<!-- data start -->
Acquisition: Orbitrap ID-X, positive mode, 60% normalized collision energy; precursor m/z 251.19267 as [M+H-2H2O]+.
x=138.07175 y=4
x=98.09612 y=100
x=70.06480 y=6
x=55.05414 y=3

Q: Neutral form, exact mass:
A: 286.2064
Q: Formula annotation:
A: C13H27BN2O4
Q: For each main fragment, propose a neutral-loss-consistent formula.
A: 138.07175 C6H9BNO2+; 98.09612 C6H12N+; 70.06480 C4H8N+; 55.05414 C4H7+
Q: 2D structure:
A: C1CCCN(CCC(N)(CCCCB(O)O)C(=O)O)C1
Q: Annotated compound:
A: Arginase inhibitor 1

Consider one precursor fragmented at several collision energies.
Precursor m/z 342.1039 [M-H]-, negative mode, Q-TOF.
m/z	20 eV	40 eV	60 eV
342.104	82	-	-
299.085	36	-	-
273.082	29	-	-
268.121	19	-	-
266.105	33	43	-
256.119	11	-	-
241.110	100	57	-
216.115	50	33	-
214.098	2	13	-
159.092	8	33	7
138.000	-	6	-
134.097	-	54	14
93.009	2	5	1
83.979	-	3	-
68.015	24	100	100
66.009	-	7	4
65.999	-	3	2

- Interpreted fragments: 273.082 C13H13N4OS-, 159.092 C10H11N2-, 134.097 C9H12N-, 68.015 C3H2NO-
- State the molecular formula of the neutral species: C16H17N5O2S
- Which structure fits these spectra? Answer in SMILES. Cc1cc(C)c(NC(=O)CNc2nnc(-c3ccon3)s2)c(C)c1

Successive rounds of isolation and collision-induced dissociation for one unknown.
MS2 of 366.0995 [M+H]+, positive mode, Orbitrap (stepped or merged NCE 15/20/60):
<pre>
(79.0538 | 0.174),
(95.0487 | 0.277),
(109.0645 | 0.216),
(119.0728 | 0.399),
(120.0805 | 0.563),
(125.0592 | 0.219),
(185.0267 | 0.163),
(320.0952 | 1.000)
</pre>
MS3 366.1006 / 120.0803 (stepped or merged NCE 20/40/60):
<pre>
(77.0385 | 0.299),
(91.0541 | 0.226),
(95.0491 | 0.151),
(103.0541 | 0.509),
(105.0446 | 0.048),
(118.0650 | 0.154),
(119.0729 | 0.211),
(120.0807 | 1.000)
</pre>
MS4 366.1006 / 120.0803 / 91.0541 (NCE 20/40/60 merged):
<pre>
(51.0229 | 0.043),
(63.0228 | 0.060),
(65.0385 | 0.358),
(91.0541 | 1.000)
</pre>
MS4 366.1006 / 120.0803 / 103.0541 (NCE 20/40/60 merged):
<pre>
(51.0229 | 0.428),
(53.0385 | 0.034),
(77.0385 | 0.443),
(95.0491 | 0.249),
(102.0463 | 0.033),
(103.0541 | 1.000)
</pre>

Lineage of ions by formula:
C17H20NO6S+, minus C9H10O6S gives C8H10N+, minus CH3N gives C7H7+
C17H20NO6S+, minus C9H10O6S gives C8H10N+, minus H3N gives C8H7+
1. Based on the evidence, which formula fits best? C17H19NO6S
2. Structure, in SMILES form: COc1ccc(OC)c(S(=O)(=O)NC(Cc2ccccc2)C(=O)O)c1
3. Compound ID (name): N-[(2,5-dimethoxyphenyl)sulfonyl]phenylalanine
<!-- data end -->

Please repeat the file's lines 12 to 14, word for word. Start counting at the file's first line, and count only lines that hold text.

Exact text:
Q: 2D structure:
A: C1CCCN(CCC(N)(CCCCB(O)O)C(=O)O)C1
Q: Annotated compound: